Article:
Risotto, traditionally, is an Italian rice dish boiled to the consistency of porridge. Records of risotto being cooked in Milan go back as far as the early 1800s1. Owing to the nature of how the rice in risotto is prepared, a large amount of water and broth proteins are absorbed, providing the perfect bed for bacterial growth.
In order to avoid this, it is best to freeze or refrigerate risotto, especially if cooked in larger than single-serving batches.
As risotto is highly likely to develop microorganism colonies, it is advisable that you keep it refrigerated for only a few days, depending on the ingredients used. Should you wish to store the risotto for longer periods, however, it is best to freeze it.
The caveat here is that freezing risotto has a hardening effect on the cooked rice grains, and particular methods must be followed in order to thaw them.
Can You Leave Risotto Out?
Shortly after finishing cooking risotto, bacterial spores will begin to develop into full-grown colonies as the food cools to a more habitable temperature. According to the National Health Services of the United Kingdom, bacteria can form colonies in as short a time span as one hour2.
If your risotto has been left out in the open for more than two hours, it is best to investigate whether it is safe for consumption first.
How Long Does Risotto Last in the Fridge?
The most preferable option for short-term storage, refrigerating your risotto is simple and requires very little equipment.
After cooking, allow to cool for twenty minutes before placing in an air-tight container for up to five days. Keep in mind that if the risotto incorporates other ingredients with a shorter or more volatile shelf-life than the risotto itself, it will only last as long as these ingredients.
Refrigerating risotto will also cause it to thicken as the saccharides present within the dish bind at a molecular level in the presence of cold. This may be remedied by using the proper reheating procedures found later in this article.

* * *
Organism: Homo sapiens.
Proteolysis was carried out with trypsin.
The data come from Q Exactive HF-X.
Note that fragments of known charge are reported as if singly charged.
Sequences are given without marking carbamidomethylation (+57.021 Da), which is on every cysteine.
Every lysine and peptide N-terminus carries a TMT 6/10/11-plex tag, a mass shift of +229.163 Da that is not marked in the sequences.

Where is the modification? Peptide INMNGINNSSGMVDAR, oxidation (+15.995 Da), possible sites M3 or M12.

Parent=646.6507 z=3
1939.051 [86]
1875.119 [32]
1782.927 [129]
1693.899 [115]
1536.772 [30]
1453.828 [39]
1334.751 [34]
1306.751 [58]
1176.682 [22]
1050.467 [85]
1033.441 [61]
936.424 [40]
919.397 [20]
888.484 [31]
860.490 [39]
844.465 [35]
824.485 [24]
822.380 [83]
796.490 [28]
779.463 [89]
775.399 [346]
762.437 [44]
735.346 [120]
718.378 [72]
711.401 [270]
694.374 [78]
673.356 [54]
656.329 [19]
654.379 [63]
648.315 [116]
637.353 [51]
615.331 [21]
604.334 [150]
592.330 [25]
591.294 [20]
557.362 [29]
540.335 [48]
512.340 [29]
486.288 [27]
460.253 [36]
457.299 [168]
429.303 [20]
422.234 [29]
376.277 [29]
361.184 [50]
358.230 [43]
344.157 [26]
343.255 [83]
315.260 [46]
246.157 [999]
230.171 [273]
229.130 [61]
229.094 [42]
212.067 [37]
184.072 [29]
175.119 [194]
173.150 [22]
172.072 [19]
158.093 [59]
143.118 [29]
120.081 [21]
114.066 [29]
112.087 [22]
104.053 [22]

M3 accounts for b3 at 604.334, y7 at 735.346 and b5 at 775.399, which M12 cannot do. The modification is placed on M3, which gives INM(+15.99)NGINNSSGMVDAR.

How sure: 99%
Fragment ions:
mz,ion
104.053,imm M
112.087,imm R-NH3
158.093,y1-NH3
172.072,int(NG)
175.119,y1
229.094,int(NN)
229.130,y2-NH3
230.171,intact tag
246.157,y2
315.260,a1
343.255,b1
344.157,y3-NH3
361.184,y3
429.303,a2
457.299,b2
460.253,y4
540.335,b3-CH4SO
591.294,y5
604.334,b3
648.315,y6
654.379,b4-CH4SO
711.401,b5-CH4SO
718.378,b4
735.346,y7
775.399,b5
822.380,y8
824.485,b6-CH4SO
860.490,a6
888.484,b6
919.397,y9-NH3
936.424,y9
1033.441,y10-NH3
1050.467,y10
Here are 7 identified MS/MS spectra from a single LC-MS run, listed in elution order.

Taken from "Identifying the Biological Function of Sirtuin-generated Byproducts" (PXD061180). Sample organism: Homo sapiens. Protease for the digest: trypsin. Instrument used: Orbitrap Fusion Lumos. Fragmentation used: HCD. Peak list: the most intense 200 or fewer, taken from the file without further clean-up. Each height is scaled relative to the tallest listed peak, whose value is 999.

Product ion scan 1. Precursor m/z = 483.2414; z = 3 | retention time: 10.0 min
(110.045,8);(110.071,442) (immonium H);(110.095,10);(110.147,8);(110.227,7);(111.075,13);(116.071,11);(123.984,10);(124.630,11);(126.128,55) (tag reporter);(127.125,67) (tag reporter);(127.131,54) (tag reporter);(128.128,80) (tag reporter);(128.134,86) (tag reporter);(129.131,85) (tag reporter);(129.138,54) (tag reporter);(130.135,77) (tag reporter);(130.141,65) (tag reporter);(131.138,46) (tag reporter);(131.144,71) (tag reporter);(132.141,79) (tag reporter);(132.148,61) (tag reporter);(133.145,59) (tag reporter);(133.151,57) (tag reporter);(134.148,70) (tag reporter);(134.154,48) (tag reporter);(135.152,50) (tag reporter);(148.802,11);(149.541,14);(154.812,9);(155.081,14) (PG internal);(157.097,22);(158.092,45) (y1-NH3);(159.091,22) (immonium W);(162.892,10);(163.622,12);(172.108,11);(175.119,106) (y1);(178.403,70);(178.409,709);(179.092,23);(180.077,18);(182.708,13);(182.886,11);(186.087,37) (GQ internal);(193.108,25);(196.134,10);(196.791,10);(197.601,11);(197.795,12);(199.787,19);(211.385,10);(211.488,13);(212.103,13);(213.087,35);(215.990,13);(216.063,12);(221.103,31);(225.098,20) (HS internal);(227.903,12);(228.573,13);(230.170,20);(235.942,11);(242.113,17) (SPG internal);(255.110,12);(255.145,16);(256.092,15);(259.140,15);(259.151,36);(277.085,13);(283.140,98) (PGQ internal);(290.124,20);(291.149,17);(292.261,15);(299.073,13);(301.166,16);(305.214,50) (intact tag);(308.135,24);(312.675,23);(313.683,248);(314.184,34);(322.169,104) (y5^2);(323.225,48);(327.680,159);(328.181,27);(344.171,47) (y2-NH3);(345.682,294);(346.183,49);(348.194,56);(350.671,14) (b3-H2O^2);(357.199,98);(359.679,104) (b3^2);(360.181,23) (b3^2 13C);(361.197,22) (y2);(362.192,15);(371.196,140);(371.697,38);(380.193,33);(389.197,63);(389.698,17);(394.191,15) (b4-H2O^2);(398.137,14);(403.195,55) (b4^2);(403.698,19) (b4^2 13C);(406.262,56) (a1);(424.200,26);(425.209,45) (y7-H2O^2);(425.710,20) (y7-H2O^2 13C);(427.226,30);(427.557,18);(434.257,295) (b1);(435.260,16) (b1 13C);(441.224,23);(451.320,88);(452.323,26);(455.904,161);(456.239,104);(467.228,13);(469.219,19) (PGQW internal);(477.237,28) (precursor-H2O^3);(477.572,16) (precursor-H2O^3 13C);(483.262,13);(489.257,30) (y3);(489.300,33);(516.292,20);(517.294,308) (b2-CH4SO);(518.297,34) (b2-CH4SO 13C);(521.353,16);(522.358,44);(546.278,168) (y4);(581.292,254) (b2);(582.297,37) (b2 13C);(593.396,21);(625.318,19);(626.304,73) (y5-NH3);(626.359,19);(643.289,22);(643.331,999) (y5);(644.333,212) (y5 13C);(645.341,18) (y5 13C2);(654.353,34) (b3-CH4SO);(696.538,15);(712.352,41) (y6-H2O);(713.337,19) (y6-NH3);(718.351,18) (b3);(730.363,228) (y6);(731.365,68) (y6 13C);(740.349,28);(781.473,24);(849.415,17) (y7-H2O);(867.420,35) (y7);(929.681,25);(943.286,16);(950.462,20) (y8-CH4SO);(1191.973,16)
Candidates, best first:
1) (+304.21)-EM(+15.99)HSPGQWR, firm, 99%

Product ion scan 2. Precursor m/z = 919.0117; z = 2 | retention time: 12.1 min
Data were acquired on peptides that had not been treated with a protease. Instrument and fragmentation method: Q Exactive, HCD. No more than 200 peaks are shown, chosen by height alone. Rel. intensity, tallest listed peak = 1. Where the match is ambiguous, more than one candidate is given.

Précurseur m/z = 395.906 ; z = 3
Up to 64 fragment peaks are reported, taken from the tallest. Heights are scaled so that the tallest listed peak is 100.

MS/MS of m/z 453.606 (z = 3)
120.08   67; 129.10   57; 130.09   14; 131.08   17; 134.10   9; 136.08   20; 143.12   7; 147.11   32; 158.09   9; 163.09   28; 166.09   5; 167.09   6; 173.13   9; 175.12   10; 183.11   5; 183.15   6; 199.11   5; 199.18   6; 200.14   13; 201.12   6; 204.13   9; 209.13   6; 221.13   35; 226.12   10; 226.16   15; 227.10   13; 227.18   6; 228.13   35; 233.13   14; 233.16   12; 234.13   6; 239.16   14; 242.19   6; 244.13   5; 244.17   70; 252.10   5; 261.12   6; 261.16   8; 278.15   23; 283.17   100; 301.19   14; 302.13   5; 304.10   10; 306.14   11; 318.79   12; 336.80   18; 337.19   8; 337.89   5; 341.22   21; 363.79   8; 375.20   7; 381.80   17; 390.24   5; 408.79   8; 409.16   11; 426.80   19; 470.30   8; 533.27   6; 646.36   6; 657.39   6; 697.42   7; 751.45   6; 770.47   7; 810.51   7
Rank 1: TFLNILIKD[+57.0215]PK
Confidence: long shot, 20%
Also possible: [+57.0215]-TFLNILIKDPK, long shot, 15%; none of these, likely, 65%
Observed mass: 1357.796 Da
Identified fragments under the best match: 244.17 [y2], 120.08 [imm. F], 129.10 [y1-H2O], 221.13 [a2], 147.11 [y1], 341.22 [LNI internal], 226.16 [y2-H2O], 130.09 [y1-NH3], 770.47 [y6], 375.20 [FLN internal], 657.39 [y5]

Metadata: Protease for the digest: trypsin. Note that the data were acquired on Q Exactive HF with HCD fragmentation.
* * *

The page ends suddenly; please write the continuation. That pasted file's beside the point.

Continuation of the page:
Why Does Risotto Go Bad so Fast?
Risotto, being a primarily carbohydrate-based dish boiled in amino-acid rich broth, acts as the ideal food source for a multitude of bacteria and fungi. As such, the only true way to slow down the eventual colonization of these life forms is either by killing them with heat, or slowing down their biological functions through cold.
Freezing the Risotto
Please note that this applies to risotto that has been freshly cooked, as older risotto may prove unpredictable to store.
After cooking, spread the risotto evenly across a lined baking tray so as to cool it as quickly as possible. Do not leave the risotto outside for more than an hour because it may develop bacterial cultures.
Once sufficiently cooled, simply spoon the risotto into your freezer-safe containers, leaving approximately one inch of space between the risotto and the lid of the container. Ensure that the container is sufficiently clean so as not to compromise the risotto.
After these simple steps, all that is needed is to place the container within the freezer. In the ideal conditions, risotto stored in this way can last for up to ninety days.
Equipment Required to Freeze Risotto